(Bloomberg) -- Fresh from battles with Apple Inc. and Google, EU Competition Commissioner Margrethe Vestager is grilling Facebook Inc. about a U-turn over its use of WhatsApp customer data just two years after EU watchdogs cleared the $19 billion takeover with no strings attached.
Vestager said officials were now "asking some follow-up questions" about privacy-policy changes announced last month that will allow advertising on the Facebook social network and Instagram photo-sharing site draw on data from WhatsApp. The EU cleared Facebook’s WhatsApp acquisition in October 2014.
"That they didn’t merge data wasn’t the decisive factor when the merger was approved, but it was still a part of the decision so therefore we’re asking some follow-ups to find out what’s going on," Vestager told Bloomberg News in Copenhagen. "What we’re going to do with the answers we get is still an open question. First things first."
Vestager has focused EU antitrust scrutiny on how large technology companies use their market power. Last month, she ordered Apple to pay billions of euros in back taxes to Ireland. She’s previously accused Google of abusing its role as the biggest search engine to muscle into mobile phone software, advertising and shopping search services.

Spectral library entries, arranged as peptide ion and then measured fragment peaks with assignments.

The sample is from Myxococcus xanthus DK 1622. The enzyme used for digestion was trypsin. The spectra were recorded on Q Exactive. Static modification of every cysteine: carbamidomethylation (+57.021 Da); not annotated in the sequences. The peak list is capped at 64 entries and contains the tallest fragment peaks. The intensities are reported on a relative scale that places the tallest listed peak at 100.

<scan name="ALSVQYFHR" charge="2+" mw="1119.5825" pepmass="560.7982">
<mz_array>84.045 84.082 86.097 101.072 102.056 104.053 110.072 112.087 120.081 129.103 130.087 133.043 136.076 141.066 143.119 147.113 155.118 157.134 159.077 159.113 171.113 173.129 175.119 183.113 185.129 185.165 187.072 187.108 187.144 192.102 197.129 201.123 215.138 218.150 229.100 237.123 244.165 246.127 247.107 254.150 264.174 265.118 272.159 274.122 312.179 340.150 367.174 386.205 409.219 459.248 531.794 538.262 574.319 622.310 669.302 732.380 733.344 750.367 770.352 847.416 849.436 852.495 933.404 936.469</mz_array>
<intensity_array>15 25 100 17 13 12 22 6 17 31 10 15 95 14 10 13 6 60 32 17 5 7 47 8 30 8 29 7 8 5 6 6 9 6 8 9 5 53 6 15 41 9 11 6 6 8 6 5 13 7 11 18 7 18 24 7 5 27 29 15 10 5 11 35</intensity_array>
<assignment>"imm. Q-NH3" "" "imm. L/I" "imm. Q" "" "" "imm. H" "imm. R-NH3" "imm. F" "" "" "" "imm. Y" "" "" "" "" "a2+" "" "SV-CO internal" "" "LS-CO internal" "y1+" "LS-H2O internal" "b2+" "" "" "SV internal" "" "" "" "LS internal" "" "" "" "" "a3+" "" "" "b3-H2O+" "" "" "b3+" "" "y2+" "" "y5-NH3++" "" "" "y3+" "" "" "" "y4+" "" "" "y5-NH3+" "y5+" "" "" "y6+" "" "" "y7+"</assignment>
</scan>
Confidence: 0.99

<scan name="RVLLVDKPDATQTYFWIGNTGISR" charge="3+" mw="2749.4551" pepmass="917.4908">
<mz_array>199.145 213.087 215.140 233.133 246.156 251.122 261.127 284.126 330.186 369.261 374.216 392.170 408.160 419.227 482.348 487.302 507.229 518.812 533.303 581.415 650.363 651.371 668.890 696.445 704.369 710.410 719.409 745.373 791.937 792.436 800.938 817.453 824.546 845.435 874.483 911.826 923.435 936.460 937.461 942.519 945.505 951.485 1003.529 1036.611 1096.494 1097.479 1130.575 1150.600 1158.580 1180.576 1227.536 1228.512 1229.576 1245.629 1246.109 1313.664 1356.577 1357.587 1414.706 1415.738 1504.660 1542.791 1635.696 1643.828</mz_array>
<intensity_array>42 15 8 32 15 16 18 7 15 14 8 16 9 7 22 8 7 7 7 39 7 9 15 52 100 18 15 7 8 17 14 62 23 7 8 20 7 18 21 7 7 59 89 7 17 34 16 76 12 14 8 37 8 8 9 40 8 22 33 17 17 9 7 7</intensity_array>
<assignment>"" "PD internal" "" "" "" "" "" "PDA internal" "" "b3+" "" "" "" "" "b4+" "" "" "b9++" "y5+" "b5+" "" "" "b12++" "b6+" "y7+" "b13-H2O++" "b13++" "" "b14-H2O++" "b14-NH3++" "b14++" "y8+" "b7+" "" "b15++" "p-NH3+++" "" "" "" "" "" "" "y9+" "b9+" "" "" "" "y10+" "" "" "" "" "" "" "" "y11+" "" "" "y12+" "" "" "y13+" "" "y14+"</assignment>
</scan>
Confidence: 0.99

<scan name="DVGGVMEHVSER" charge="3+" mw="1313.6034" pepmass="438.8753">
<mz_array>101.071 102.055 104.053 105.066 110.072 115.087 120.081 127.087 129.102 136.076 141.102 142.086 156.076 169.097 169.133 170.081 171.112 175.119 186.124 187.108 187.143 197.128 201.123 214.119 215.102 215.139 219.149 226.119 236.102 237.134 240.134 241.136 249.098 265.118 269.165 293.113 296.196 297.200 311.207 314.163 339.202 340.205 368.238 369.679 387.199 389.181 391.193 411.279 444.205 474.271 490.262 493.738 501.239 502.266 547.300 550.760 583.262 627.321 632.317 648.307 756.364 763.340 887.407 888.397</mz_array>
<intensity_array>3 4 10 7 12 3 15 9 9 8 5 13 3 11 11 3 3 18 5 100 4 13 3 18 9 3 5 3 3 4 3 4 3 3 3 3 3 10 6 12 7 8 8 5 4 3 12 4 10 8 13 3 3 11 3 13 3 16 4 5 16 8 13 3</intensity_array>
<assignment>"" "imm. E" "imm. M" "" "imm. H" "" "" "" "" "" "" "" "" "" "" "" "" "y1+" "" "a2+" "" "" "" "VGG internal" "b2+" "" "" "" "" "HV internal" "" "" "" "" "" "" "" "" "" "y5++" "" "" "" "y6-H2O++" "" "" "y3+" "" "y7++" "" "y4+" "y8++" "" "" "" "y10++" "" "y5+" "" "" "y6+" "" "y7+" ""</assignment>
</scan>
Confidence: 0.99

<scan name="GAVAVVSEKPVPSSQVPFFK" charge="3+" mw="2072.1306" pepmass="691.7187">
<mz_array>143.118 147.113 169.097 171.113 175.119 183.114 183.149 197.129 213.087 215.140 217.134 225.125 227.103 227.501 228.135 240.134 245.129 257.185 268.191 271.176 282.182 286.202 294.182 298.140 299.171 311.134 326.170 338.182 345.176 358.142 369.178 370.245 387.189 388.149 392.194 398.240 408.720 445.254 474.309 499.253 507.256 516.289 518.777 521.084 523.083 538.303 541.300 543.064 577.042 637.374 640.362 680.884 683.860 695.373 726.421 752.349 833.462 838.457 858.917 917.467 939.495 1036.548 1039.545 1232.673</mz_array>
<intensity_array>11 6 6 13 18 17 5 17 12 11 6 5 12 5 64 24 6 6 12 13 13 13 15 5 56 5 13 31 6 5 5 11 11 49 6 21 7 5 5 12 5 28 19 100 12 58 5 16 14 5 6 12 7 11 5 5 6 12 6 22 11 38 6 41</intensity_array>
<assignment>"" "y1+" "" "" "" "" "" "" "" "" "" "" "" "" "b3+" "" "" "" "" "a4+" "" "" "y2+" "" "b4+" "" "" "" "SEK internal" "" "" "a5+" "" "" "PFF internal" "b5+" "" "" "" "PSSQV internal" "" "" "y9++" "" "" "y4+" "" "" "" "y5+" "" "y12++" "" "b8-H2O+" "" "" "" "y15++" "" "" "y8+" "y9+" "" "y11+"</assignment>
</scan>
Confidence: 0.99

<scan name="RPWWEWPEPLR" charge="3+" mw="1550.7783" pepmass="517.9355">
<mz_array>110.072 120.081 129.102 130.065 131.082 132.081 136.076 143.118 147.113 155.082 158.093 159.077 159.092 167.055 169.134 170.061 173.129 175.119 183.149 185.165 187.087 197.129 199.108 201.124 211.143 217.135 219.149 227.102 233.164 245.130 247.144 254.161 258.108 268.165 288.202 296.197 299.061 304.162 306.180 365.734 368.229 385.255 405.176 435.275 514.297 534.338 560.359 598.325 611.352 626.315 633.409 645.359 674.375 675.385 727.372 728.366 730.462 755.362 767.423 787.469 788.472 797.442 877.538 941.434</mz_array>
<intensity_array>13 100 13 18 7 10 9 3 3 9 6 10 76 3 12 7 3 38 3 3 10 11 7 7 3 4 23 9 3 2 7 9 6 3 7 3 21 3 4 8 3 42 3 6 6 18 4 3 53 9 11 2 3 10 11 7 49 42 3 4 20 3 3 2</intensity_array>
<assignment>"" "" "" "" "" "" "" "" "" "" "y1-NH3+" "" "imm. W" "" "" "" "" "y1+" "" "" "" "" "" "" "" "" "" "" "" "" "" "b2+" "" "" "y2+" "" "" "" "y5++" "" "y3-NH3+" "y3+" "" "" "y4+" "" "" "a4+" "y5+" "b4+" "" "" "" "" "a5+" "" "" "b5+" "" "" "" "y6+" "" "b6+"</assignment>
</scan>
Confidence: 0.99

“We’re cooperating with the commission and will continue to provide detailed information to address its questions,” Facebook said in an e-mailed statement.
European Union approval for mergers can be revoked if companies provided incorrect information during the approval process. Facebook’s statement that it didn’t plan to combine WhatsApp’s data with its own wasn’t a binding pledge to regulators who approved the deal.
Vestager has warned that personal data gathered by searches and online behavior helps pay for web services that people think of as free. Antitrust regulators might see problems if a company holds data that can’t be duplicated by anyone else, she said in a speech Friday.
Germany’s antitrust arm is currently investigating whether Facebook unfairly compels users to accept privacy terms that aren’t in line with data protection regulation. Vestager said that "even if Facebook has broken those rules, that doesn’t automatically mean that it has also broken the competition rules as well."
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